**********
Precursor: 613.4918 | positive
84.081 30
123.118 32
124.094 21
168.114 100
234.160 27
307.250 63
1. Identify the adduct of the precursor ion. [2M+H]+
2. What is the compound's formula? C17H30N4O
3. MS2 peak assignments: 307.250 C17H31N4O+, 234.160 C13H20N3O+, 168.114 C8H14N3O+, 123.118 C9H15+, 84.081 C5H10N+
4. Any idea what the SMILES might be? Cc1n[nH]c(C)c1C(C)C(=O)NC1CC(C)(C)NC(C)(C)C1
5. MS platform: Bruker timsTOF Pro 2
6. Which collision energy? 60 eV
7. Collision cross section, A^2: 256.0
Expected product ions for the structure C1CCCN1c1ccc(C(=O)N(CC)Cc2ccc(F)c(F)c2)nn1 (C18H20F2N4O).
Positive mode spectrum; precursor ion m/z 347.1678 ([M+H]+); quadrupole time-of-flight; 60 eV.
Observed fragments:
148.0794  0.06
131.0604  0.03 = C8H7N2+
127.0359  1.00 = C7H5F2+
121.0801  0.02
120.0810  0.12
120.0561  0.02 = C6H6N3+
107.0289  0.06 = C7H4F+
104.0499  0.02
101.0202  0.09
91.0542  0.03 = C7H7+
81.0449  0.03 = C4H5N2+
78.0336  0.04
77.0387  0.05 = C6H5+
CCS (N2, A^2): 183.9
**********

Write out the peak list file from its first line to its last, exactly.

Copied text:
Precursor: 613.4918 | positive
84.081 30
123.118 32
124.094 21
168.114 100
234.160 27
307.250 63
1. Identify the adduct of the precursor ion. [2M+H]+
2. What is the compound's formula? C17H30N4O
3. MS2 peak assignments: 307.250 C17H31N4O+, 234.160 C13H20N3O+, 168.114 C8H14N3O+, 123.118 C9H15+, 84.081 C5H10N+
4. Any idea what the SMILES might be? Cc1n[nH]c(C)c1C(C)C(=O)NC1CC(C)(C)NC(C)(C)C1
5. MS platform: Bruker timsTOF Pro 2
6. Which collision energy? 60 eV
7. Collision cross section, A^2: 256.0
Expected product ions for the structure C1CCCN1c1ccc(C(=O)N(CC)Cc2ccc(F)c(F)c2)nn1 (C18H20F2N4O).
Positive mode spectrum; precursor ion m/z 347.1678 ([M+H]+); quadrupole time-of-flight; 60 eV.
Observed fragments:
148.0794  0.06
131.0604  0.03 = C8H7N2+
127.0359  1.00 = C7H5F2+
121.0801  0.02
120.0810  0.12
120.0561  0.02 = C6H6N3+
107.0289  0.06 = C7H4F+
104.0499  0.02
101.0202  0.09
91.0542  0.03 = C7H7+
81.0449  0.03 = C4H5N2+
78.0336  0.04
77.0387  0.05 = C6H5+
CCS (N2, A^2): 183.9